The first ‘pure’ traditional Chinese medicine hospital opens in Shenzhen | Society News | SupChina

The first ‘pure’ traditional Chinese medicine hospital opens in Shenzhen

A specialized traditional Chinese medicine (TCM) hospital, which is calling itself China’s first “pure” TCM medical facility, has opened its doors in the hustling and bustling city of Shenzhen, Guangdong Province.

Bao’an Pure TCM Hospital (宝安纯中医治疗医院 bǎo’ān chún zhōngyī zhìliáo yīyuàn) started receiving patients on March 18, almost a year after the project was approved by the local government. It is owned by the government of Shenzhen’s Bao’an District, and operates as a public hospital, so Shenzhen residents can access free or subsidized treatment at the 205-bed facility. Departments include internal medicine, dermatology, and gynecology. The hospital will also offer special workshops with TCM experts from different schools and ethnic groups.

The hospital is part of Shenzhen’s effort to obey the government’s well-subsidized call to “reform” the centuries-old set of medical practices that comprises TCM, and “innovate” by creating new treatments and intellectual property as well as new business models. The central government also wants to ensure that TCM is protected as China’s own cultural heritage as it goes global. In an interview (in Chinese) with the Southern Weekly 南方周末, a local official working at the city’s health bureau said that the Bao’an Pure TCM Hospital will demonstrate TCM’s “clinical ability” to the rest of the world.

“We wanted to experiment whether a TCM hospital can develop without Western medicine,” the official said. “If it turns out well, is it possible for other provinces to duplicate the model we established?”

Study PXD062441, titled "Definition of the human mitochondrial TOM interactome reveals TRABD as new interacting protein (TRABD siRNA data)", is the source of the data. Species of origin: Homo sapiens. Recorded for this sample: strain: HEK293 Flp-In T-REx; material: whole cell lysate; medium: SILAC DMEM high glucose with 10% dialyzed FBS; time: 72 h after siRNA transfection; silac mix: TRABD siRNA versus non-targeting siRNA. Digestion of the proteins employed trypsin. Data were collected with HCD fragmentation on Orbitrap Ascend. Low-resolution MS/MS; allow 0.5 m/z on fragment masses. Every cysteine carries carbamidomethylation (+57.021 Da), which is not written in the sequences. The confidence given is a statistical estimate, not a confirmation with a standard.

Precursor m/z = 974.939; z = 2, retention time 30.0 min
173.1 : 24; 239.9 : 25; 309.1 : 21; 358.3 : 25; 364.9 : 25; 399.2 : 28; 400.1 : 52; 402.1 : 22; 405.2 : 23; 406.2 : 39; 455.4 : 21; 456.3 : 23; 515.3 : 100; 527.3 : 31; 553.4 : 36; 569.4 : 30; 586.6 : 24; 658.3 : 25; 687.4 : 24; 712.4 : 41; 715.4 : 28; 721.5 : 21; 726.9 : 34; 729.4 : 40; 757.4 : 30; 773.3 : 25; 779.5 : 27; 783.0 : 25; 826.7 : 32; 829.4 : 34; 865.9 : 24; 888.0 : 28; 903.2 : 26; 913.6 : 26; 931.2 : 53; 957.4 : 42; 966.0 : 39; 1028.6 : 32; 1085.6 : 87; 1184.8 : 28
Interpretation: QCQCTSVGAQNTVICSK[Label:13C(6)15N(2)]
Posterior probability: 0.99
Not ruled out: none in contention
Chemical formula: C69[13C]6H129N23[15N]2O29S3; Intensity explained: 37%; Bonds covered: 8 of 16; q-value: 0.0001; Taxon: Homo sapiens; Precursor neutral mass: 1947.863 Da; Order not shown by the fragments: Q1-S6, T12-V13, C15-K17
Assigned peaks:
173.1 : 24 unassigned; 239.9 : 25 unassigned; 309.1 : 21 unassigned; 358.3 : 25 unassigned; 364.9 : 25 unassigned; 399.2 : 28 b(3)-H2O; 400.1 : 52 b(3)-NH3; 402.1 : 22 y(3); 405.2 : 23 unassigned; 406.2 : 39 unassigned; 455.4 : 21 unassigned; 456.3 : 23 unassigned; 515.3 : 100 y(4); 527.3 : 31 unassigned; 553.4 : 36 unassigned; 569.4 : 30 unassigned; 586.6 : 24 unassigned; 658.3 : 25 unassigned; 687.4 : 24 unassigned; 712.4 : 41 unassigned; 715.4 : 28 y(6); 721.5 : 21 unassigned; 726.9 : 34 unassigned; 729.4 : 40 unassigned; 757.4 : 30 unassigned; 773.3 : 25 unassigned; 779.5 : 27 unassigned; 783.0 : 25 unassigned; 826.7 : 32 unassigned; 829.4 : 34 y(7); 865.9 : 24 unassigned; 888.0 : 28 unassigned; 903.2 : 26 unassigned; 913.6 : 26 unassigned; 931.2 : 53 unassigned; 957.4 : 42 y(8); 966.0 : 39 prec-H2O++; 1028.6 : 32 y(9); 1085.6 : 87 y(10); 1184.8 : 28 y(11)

Bao’an Pure TCM Hospital, however, is not technically a 100 percent TCM hospital. According to a press release (in Chinese) from the local government, the facility promises that over 95 percent of its treatments are TCM-based, leaving a little room for the use of Western medicine in emergency aid and anesthesia.

The Ministry of Health currently requires hospitals to offer more than 85 percent of their treatment based on TCM if they want to call themselves by the name. But in order to live up to the title of China’s first “pure” TCM facility, Bao’an Pure TCM Hospital wanted to raise the percentage. This attracted wide criticism in medical circles, even in the TCM community.

In February, Xiāo Xiàngrú 肖相如, a prominent TCM doctor specializing in kidney diseases, published an article titled, “Pure TCM? That’s an unrealistic fantasy!” His main argument was that with every treatment, there are upsides and downsides. So TCM and Western medicine should go hand in hand to ensure patients receive the most effective care.

On the other side of the debate, Táo Línà 陶黎纳, an immunization expert at the Centers for Disease Control and Prevention in Shanghai with a popular Weibo account, explicitly said that TCM and Western medicine can never go together, and the idea of merging them is totally “delusional.” (Tao is not opposed to TCM, just to the mixture.)

When the Southern Weekly asked about the criticism that the Shenzhen government is going extreme with the idea of a “pure” TCM hospital, the local official pushed back, saying that they had done extensive research about the hospital’s “feasibility, necessity, and legality,” and that they were “confident about its legitimacy.”

It seems that after a year when TCM has often come under fire in China, the government has been stepping up its efforts to boost its growth of TCM, both domestically and internationally. In March, China opened what is being called “the world’s first TCM evidence-based medical center” at the China Academy of Chinese Medical Sciences. The center is expected to conduct extensive research to provide evidence justifying TCM’s clinical effectiveness and safety.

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Jiayun Feng

Jiayun was born in Shanghai, where she spent her first 20 years and earned a bachelor’s degree in journalism at Fudan University. Interested in writing for a global audience, she attended the NYU Graduate School of Journalism for its Global & Joint Program Studies, which allowed her to pursue a journalism career along with her interest in international relations. She has previously interned for Sixth Tone and Shanghai Daily.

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